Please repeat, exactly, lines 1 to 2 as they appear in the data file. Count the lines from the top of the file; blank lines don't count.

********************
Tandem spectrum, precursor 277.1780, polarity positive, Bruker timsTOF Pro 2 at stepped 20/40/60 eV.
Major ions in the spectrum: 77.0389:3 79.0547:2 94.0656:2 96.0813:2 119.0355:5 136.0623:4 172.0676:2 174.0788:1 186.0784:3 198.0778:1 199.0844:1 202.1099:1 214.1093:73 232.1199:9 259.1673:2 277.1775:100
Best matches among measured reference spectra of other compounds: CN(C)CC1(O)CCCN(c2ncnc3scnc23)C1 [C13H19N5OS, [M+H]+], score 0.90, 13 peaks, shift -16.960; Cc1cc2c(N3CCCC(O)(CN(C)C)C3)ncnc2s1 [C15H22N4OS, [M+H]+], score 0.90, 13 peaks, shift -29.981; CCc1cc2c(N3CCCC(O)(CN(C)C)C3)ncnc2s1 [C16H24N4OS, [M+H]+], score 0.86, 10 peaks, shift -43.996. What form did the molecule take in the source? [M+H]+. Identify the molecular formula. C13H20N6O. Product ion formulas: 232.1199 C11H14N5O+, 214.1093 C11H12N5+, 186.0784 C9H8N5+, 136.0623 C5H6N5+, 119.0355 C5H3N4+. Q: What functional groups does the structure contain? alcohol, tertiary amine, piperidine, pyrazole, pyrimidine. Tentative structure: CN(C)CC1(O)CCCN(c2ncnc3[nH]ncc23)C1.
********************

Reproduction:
Tandem spectrum, precursor 277.1780, polarity positive, Bruker timsTOF Pro 2 at stepped 20/40/60 eV.
Major ions in the spectrum: 77.0389:3 79.0547:2 94.0656:2 96.0813:2 119.0355:5 136.0623:4 172.0676:2 174.0788:1 186.0784:3 198.0778:1 199.0844:1 202.1099:1 214.1093:73 232.1199:9 259.1673:2 277.1775:100